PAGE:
Just to supplement that point, there is the 1-800 number in terms of secure desk, and when a call is made it doesn't take long for the railway itself to find out—going to Phil's point—who made the call, because they know who's scheduled there and who was working and who was on the train, who was on the ground.
    What we found very effective, and this is through working in consultation with and collaboratively with Transport Canada, is to have identified a couple of key people on each of our railways as are national coordinators. They are the keepers of the information who connect with each of the Transport Canada inspectors. So they validate the information before Transport Canada gets it so that they know it's worth a call or worth a trip to go out. It's been proven to be appropriate, for example, with some of the cars we've had in Lethbridge where there were some cracks on some grain cars that were being filled with caulking grease and painted over just to get the cars out....
    Thankfully, through some confidence.... What it takes is trust, as I think someone talked about earlier. Our members have to have trust in Transport Canada and have to have trust in the whistle-blower protection. They, too, want to ensure that the railways are operating safely.
    How am I doing on time, Madam Chair?
    You've got three more minutes.
    Could you also elaborate a little bit more on the protections for these whistle-blowers that we should put in place?
    Currently now it's very much like the regulations, as we're in the hands of the railway. In terms of the protection, we really have to rely on the role that the union plays, if there there happens to be any retribution or retaliation. The nice thing is that typically the railways don't wait a couple of weeks if they figure they know who it is. They'll act quickly. So we're able to do something there.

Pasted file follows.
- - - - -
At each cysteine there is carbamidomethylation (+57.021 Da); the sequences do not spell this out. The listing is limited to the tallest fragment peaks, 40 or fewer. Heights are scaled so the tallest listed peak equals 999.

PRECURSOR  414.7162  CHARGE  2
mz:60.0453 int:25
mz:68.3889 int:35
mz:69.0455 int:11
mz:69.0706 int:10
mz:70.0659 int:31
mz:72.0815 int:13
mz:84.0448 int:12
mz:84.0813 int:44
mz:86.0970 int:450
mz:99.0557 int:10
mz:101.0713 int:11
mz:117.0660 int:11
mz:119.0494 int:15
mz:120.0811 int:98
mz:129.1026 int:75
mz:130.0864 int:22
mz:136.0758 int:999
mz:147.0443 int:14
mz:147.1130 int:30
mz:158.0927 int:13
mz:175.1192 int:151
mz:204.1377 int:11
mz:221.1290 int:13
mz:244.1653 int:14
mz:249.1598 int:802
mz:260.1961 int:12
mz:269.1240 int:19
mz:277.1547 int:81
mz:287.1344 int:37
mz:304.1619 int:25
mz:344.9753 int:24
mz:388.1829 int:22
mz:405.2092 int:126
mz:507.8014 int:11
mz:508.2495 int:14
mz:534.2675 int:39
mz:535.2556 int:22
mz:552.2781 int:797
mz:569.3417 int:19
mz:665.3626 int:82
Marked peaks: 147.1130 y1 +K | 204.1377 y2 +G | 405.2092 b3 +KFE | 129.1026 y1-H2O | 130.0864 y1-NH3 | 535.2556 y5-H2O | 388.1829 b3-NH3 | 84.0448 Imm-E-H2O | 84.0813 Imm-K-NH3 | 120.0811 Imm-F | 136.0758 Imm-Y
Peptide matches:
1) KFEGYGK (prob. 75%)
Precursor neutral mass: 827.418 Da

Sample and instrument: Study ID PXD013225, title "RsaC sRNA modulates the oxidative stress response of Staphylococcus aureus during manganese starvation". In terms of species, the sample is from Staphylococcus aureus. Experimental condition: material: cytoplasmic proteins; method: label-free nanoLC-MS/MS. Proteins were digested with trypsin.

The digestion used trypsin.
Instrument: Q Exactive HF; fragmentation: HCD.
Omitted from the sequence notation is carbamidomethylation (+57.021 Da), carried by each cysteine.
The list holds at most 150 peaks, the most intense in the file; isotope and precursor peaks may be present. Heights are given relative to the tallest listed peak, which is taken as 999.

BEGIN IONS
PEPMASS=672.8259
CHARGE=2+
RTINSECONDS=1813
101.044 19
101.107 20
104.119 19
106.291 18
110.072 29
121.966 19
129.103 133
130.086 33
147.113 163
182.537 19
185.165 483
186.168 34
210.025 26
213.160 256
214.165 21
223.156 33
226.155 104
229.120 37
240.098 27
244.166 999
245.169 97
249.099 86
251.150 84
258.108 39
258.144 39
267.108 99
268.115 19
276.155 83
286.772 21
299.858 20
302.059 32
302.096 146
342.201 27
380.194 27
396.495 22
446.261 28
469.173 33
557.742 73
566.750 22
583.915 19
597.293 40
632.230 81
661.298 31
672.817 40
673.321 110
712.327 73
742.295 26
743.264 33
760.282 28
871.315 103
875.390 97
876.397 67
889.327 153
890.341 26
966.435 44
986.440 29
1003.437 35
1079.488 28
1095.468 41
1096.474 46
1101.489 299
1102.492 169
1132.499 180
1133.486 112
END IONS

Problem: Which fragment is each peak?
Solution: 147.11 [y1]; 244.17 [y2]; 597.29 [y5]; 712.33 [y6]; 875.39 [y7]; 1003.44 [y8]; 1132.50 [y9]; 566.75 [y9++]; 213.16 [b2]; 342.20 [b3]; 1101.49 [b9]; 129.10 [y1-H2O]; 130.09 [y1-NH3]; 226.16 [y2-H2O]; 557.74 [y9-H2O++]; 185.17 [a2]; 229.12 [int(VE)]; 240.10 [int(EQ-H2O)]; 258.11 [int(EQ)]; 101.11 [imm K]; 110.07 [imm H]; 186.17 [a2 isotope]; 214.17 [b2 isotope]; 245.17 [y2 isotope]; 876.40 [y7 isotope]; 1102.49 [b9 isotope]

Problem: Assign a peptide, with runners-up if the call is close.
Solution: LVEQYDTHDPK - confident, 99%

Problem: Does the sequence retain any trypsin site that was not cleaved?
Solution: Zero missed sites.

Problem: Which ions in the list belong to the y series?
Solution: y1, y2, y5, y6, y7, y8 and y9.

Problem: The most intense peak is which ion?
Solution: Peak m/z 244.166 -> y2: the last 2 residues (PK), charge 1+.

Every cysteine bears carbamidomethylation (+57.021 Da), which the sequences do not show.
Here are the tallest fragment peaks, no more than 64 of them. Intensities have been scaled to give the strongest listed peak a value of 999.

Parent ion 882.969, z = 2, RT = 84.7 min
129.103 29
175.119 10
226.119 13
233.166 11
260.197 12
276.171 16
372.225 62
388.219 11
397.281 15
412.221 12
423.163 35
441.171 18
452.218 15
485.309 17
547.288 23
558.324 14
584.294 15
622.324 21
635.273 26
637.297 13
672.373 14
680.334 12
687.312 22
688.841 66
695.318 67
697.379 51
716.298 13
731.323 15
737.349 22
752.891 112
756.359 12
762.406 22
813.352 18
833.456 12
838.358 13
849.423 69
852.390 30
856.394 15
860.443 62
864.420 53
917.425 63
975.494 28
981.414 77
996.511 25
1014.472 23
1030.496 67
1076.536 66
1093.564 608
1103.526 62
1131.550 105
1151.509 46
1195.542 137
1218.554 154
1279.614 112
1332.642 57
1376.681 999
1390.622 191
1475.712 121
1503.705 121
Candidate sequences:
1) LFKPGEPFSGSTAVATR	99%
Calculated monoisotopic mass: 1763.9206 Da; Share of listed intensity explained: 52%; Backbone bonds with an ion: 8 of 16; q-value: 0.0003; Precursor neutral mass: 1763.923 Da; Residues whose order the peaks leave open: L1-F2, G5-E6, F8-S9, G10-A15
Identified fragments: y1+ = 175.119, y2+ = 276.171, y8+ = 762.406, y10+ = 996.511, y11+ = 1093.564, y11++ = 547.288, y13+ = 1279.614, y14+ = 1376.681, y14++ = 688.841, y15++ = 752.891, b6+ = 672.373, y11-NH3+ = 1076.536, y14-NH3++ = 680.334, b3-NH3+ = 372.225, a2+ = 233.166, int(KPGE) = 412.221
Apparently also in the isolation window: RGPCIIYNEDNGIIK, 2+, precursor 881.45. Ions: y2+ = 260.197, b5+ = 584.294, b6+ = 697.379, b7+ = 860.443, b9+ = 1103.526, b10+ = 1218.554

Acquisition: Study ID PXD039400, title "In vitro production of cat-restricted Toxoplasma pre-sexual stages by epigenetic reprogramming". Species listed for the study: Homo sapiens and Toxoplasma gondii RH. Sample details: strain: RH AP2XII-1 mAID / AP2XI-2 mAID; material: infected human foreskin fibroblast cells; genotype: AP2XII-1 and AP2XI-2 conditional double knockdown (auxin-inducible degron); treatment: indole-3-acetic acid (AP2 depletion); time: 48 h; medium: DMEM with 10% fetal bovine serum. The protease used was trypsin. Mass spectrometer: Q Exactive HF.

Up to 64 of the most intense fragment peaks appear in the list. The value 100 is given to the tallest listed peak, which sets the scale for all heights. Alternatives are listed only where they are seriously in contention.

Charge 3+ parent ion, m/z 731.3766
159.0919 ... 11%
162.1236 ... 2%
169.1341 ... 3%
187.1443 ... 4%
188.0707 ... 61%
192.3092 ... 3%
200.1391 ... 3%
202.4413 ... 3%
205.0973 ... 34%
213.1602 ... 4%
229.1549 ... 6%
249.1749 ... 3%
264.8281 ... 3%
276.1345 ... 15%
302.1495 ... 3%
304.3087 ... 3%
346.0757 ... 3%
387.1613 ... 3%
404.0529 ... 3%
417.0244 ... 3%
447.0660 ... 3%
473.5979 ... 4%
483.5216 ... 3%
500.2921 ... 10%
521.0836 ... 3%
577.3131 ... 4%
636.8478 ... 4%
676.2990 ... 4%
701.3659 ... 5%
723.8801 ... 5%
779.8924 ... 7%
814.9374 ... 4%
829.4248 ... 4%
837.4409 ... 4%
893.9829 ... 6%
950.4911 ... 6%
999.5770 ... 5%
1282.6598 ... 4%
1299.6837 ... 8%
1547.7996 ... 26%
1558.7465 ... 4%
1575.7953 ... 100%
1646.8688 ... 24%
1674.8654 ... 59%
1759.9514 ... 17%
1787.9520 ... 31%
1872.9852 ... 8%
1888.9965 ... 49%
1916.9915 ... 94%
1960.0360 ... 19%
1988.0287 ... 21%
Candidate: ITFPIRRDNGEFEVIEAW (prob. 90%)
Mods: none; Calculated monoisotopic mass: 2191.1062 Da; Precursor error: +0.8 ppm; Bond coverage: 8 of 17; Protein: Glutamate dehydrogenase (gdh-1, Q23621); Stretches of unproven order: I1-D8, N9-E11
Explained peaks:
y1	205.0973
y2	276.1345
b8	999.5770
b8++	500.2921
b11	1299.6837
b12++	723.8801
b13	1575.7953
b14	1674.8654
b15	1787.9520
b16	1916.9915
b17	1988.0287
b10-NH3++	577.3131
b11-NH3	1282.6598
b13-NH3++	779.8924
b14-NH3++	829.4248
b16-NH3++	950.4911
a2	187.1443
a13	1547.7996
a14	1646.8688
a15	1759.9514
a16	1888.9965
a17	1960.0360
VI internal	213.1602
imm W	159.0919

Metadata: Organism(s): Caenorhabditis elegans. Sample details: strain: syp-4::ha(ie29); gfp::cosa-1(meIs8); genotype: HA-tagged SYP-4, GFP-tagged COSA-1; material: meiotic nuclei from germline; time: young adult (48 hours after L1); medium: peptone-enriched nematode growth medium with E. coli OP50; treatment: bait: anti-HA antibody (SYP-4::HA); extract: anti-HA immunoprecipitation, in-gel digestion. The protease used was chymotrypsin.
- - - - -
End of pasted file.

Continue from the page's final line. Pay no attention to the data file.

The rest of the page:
I think the language of the act regarding the 1-800 number to Transport rail had sufficient language, with non-disclosure, confidentiality, etc. But again most often, just so you know, at least for our other division, they call Transport Canada anyway. The leadership will call Transport Canada if there is a problem basically to protect the person giving them the information. At least we had confidence that Transport Canada would perhaps offer that level of protection that we do not feel we have with the companies.


    I just want to add that the biggest problem is the fear. If they don't have strong enough whistle-blower protection and it's not clear enough, they are afraid to come forward when they see things like shortcuts being taken, etc., because they know they're going to lose their job. Having a safe whistle-blower line is critical for the workers to have the confidence to report safety violations and other shortcuts that are being taken. Without it we will just continue the way we are.
     Thank you.
    I have no follow-up.
    Ms. Block.
    I join my colleagues in welcoming all of you here today. I do appreciate the testimony you've given and I have a lot of questions that I don't think six minutes will quite cover, but we do know that when we talk about public safety embedded in that conversation is also the safety of the workers who work within the industry.